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How The Parties Stack Up: Democracy Watch Report Card

05/13/2013 01:20 EDT | Updated 07/12/2013 05:12 EDT
Jane Sterk

Despite high voter concern about democracy and trust, all parties fail to promise many needed changes to have effective democracy, government ethics and accountability in British Columbia

Today, Democracy Watch released its Report Card on the 2013 Democratic Good Government Election Platforms of the five main British Columbia political parties, the only election report card on these issues.

The Green Party receives a C-, the best grade of bad overall grades in Report Card on British Columbia Parties' Democratic Good Government Platforms -- Conservatives receive a D-, NDP a D-, and Liberals an F. A Dishonesty Downgrade of one full grade is also shown in the Report Card results -- usually only half of all promises are kept because of the lack of an honesty-in-politics law which is needed to effectively penalize promise-breakers and those who deliberately mislead.

"All the B.C. parties have failed to respond to high voter concern about democracy and trust issues so the party leaders should not be surprised by the lack of support they will receive from voters on election day and no one should be surprised by likely low voter turnout," said Tyler Sommers, Coordinator of Democracy Watch and its four nation-wide coalitions. "One can only hope that the parties will actually address these concerns when the legislature opens again so that everyone in B.C. politics will finally be effectively required to act honestly, ethically, openly, representatively and to prevent waste.

Given the lack of a provincial honesty-in-politics law voters should be wary of trusting any political promises, but one good sign was that the B.C. Greens promised to enact such a measure, the first party to make such a promise in Canada," said Duff Conacher, Founding Director of Democracy Watch.

The Report Card grades the four main parties' platform pledges based upon 16 sets of key changes in five areas that Democracy Watch and its coalitions believe are the changes that will most effectively require everyone in the federal government to act honestly, ethically, openly, efficiently, representatively and, if they don't act in these democratic ways, easily and thoroughly held accountable. In total, the 16 sets of changes add up to 100 key changes needed to the British Columbia government's democracy, ethics and accountability system.

The measures are a compilation of the proposals of the five nation-wide coalitions Democracy Watch coordinates (Government Ethics Coalition, Money in Politics Coalition, Open Government Coalition, Corporate Responsibility Coalition, Canadian Community Reinvestment Coalition). A combined total of more than 140 citizen groups with a total membership of more than 3 million Canadians belong to the coalitions, groups that work on anti-poverty, bank accountability, community economic development, consumer, corporate responsibility, environment, labour, social justice, women and youth issues.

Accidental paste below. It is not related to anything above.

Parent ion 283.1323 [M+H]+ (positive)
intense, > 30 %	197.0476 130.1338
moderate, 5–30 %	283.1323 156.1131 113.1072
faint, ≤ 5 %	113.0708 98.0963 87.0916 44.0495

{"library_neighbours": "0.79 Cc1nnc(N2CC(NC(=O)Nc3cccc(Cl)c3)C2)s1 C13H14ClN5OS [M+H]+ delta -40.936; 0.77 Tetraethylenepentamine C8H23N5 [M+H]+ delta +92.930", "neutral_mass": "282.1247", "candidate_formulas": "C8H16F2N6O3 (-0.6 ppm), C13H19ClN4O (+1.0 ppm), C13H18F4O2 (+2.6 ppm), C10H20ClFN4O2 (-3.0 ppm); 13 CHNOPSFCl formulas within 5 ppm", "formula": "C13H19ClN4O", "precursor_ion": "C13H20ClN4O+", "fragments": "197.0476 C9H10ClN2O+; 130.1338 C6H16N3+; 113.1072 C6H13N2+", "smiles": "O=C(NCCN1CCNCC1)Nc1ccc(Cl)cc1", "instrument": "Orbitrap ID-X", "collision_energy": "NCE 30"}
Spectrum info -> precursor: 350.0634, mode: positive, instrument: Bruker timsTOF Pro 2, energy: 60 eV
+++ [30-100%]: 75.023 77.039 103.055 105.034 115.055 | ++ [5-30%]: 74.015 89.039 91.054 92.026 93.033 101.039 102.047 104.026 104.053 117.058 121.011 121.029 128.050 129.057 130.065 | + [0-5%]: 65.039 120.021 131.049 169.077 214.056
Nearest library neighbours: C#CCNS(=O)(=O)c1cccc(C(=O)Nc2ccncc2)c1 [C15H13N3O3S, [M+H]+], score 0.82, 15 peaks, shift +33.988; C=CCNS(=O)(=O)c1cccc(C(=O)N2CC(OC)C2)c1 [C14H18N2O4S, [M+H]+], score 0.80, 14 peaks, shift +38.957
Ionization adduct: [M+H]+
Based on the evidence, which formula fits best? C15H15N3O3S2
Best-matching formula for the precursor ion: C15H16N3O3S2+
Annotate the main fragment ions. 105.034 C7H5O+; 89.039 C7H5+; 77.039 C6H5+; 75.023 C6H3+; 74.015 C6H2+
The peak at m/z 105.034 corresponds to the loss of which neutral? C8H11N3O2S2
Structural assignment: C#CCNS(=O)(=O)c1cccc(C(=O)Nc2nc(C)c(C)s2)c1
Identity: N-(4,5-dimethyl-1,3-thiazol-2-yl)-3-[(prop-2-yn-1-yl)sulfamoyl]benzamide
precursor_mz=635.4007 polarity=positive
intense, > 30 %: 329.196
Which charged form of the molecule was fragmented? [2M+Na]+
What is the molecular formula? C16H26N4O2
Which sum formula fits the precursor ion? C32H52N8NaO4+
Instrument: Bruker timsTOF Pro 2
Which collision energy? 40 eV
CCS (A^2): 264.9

Many national surveys over the past several years have shown that a large majority of Canadians support the 100 democracy, ethics and government accountability reforms set out in the Report Card, as do many commentators on democratic reform. The federal government, and every province and territory and municipality across Canada, all have a similar list of 100 loopholes and flaws in their government systems (each with a slightly different set of loopholes flaws, depending on which have been closed or corrected in the past).

The 16 sets of changes, divided into five areas, all reflect the following five key elements for ensuring that large, powerful government institutions act responsibly and follow rules: 1. strong laws with no loopholes; 2. requirement to disclose details of operations and violations; 3. fully independent, fully empowered watchdog agencies to enforce laws; 4. penalties that are high enough to encourage compliance; and 5. empowerment of citizens to hold governments and watchdog agencies accountable.

The parties were given a grade ranging from A (Platform makes clear promise to implement proposal) to I (Platform does not mention proposal), with grades B for a vague or partial promise to implement the proposal, C and D for clear to vague promises to explore the proposal, E for mentioning proposal and F for mentioning the theme of the proposal. Grades were averaged for each of the five sections, and the averages of section grades were used to calculate the overall grade for each party.

Democracy Watch graded the parties' election platforms by reviewing the platforms. Statements by party leaders or representatives were not taken into account as they are not fully accessible to all voters, nor are they binding in any way on the party (as admitted by many party leaders) and as a result are even less reliable than promises made in the parties' platforms.